So what do we get? Zombified versions of their deceased, and as the genie in Aladdin put it, “I can’t bring people back from the dead. It’s not a pretty picture. I DON’T LIKE DOING IT!”
5. Shaun of the Dead
Edgar Wright knows how to mix genres with humor—he did it with the action genre in Hot Fuzz, and he does so here again with the zombie genre in Shaun of the Dead. The appeal of this film is how Wright takes all of the clichés and standardized sequences of the genre and turns them on their ear substituting guttural burps for guttural quenches of brain-thirst.
Not to mention, Wright, his cinematographer and editor do a fantastic job of superimposing your established zombie platitudes with everyman guffaws that work well to both mock the genre and pay homage to it.
4. Dawn of the Dead (2004)
Perhaps the most stylized zombie film on this list; Zach Snyder really made a name for himself—including a visually striking high-angle, opening sequence—with this remake of the 1978 George Romero film of the same name.
I admit I was hesitant when this film was announced, as Romero’s film was just about as perfect as a zombie film can get (more on that later), but I was more than happy with Snyder’s handling of the concept and material here. While his version didn’t create the kind of horrific tension the original did, there’s no denying this is one hell of a fun zombie film.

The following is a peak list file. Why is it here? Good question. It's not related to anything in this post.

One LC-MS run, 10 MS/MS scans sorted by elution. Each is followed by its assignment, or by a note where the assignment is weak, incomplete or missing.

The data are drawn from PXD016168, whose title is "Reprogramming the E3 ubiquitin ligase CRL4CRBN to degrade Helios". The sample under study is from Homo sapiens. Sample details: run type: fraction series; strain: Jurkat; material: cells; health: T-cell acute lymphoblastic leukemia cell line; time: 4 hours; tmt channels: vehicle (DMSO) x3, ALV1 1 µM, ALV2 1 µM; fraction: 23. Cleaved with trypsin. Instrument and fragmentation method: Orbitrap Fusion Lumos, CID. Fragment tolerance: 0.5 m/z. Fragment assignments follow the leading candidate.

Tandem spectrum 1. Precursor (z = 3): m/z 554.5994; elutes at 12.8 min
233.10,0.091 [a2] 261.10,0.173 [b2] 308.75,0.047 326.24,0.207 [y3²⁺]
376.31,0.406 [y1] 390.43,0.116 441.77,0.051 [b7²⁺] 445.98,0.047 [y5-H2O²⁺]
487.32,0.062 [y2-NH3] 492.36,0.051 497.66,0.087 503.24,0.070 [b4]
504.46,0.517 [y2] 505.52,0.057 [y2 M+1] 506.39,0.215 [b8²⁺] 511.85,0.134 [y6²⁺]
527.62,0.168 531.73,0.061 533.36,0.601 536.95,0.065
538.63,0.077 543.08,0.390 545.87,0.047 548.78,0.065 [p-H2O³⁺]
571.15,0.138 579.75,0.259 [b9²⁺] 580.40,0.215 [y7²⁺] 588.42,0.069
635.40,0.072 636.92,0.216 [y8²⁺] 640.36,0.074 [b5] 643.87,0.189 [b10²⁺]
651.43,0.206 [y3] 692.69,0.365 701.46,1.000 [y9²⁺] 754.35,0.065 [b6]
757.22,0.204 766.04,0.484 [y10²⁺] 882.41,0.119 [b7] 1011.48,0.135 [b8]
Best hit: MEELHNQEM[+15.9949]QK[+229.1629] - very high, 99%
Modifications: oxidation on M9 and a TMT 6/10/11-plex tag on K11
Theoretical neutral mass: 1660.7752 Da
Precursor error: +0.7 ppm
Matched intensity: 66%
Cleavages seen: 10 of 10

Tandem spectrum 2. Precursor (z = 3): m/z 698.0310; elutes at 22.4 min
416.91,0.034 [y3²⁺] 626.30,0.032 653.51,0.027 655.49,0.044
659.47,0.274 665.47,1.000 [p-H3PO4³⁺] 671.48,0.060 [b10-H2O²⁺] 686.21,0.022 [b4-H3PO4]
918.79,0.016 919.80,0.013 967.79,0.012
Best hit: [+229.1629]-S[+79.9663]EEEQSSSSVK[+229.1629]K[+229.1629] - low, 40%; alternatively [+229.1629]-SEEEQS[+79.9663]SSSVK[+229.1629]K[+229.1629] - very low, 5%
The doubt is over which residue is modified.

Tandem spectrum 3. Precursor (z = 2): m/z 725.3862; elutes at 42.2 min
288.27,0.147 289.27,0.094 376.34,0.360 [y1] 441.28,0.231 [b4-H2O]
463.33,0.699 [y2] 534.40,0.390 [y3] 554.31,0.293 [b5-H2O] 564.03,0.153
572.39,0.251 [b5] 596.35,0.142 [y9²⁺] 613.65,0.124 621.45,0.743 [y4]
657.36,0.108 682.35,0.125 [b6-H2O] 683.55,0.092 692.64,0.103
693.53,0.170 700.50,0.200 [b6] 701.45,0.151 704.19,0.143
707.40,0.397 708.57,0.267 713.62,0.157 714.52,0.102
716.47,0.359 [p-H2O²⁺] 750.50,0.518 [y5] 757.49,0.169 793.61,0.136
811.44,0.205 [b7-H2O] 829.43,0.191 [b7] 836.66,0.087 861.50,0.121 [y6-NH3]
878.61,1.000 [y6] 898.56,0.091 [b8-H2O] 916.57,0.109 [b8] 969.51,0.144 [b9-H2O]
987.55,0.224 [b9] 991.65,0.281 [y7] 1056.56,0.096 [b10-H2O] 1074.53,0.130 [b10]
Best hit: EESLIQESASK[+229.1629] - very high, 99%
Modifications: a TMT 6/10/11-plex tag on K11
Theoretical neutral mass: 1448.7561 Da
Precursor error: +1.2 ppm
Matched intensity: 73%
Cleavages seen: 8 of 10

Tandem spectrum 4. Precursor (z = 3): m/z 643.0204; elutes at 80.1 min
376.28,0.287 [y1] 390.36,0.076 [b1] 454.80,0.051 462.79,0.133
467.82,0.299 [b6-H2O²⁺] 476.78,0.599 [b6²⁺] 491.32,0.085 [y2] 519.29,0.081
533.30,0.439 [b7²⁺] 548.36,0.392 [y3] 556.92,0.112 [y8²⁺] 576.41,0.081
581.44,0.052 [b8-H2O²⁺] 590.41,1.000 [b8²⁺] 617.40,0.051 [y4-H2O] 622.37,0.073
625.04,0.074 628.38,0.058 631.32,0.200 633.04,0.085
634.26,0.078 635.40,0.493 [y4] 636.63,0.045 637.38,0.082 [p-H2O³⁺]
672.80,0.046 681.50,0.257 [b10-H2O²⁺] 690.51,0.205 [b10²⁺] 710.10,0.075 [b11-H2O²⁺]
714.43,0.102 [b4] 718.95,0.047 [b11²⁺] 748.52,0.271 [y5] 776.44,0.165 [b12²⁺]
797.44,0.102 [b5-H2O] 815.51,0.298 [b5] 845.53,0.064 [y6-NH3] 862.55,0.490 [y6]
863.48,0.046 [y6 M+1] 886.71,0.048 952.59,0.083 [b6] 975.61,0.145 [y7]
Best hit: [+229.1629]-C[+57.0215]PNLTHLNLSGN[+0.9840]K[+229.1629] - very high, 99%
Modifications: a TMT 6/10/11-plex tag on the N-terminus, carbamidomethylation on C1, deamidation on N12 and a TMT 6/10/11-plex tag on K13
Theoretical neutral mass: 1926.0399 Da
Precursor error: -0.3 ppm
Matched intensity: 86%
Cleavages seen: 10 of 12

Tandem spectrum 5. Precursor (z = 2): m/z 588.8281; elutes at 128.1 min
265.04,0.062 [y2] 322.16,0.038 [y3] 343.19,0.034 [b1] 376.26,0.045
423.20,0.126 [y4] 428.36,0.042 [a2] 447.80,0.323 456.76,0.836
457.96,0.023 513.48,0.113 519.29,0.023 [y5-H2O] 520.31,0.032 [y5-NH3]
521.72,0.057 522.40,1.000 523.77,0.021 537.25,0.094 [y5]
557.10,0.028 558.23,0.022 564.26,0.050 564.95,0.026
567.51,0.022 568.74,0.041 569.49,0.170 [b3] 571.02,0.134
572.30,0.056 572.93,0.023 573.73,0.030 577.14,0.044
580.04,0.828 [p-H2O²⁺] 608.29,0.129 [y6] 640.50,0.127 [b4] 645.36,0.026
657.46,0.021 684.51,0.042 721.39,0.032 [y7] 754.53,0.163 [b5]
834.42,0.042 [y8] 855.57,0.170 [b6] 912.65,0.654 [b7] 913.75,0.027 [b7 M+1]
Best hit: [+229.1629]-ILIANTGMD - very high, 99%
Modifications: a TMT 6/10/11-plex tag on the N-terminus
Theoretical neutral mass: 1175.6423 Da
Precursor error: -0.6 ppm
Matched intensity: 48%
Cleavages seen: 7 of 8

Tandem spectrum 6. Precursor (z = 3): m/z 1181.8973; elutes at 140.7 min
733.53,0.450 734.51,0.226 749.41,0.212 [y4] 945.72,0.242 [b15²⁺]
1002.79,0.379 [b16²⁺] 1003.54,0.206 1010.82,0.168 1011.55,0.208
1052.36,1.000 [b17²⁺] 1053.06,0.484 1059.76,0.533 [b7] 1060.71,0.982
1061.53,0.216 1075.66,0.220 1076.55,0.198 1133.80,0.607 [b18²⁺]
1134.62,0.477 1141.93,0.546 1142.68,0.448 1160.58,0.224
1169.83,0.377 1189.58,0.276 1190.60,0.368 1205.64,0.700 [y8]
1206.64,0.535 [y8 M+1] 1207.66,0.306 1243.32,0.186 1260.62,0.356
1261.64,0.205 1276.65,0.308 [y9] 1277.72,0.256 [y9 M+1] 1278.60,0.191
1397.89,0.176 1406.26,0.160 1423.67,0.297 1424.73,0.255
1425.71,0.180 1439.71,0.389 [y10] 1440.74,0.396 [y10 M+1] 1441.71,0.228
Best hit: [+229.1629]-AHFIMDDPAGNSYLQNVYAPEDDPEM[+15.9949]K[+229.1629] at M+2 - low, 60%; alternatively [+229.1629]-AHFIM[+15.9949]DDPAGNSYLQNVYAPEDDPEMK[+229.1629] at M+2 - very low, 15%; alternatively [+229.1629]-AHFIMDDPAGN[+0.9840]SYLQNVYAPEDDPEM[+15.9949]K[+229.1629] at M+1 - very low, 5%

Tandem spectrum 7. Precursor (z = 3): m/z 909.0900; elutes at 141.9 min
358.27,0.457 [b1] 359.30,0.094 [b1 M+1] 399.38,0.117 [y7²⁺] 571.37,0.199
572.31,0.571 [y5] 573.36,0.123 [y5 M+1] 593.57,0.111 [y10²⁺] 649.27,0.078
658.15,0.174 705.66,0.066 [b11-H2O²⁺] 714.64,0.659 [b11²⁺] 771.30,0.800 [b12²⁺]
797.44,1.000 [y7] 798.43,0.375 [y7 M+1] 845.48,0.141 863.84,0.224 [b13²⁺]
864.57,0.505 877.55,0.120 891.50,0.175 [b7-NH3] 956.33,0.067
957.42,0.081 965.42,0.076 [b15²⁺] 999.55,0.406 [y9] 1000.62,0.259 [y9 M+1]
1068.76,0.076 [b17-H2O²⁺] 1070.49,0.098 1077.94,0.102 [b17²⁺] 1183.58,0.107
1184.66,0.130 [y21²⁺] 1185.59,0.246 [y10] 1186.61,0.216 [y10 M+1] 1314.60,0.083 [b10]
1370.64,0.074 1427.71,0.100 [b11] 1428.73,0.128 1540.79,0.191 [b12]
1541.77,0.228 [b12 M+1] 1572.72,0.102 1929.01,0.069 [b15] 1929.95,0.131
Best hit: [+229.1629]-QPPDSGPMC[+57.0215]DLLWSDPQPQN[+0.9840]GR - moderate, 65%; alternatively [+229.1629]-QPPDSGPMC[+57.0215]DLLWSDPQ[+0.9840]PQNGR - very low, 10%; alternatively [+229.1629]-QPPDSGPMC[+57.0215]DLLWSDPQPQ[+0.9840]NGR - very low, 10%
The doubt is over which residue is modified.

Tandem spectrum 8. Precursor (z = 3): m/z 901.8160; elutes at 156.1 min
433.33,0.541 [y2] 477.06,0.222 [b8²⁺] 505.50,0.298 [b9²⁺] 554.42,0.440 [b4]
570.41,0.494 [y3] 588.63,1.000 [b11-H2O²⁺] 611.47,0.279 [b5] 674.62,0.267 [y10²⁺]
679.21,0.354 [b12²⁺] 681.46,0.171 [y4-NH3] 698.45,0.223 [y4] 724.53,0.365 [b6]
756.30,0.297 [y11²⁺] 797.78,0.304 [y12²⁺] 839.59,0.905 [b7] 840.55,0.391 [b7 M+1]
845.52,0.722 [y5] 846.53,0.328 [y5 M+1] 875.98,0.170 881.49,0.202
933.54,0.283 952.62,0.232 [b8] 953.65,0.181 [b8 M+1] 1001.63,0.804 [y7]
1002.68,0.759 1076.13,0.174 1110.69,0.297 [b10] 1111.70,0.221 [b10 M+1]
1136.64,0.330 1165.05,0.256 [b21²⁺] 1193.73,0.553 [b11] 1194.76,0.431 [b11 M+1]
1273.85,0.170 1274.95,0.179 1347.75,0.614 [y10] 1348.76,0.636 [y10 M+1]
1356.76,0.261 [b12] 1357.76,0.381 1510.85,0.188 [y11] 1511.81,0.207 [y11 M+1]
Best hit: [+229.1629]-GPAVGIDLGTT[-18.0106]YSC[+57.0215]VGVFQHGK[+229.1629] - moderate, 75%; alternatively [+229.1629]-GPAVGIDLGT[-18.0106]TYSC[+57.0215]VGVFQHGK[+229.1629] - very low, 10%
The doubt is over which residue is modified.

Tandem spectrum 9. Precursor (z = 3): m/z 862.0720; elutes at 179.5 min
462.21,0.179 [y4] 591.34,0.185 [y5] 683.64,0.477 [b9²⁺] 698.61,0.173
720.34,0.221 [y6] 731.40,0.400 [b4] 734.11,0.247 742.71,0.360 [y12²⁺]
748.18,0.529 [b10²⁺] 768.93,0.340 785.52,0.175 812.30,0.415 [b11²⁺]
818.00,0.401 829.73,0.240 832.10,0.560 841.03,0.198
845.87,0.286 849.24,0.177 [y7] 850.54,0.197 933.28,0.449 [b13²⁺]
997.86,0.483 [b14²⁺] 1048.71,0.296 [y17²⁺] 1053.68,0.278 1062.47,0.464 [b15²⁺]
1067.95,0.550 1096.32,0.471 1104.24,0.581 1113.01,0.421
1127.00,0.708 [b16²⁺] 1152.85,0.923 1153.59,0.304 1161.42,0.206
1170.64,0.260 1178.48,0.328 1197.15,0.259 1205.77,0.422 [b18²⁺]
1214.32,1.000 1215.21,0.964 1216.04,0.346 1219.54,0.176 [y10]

3. Evil Dead
The Evil Dead is a gory classic of epic proportions that progressed the zombie genre to the “cabin-in-the-woods” trope, and did so in such a garish and inventive fashion that it sprung several sequels and skyrocketed Sam Raimi’s career, and rightfully so.
There’s no denying that—despite the low budget—Raimi had undeniable talent with his canted shots, impressive close-ups, and wonderful use of stop-motion effects. You may not like it that this film is being remade, but if you’ve seen the trailer for the remake, you might just change your mind.
2. 28 Days Later
Possibly the most artistically and tightly wrought of all the films on this list, there nary a moment in Danny Boyle’s film when you’re being is not inundated with an imposing sense of dread. Just a wonderfully plotted, acted and directed film—if it wasn’t for the next film on this list this would easily be the best zombie film ever made. Also, just a fantastic script by Alex Garland—one of his best.
1. Dawn Of the Dead (1978)
It’s the film that made me wish there was a zombie apocalypse just so I could peruse the mall and live out the American dream: ultimate consumerism. George Romero’s best film and commentary on the over-commercialism of American culture still stands the test of time and contains some truly horrific moments (the elevator scene still makes me rush to push the close door button).
There’s never a dull moment in this film, and despite the horror, there’s a sense of freedom and joy that you get to live through vicariously as the characters enjoy the emptiness of one of America’s greatest creature comforts. Not just a classic of horror cinema, but a classic of American cinema in general.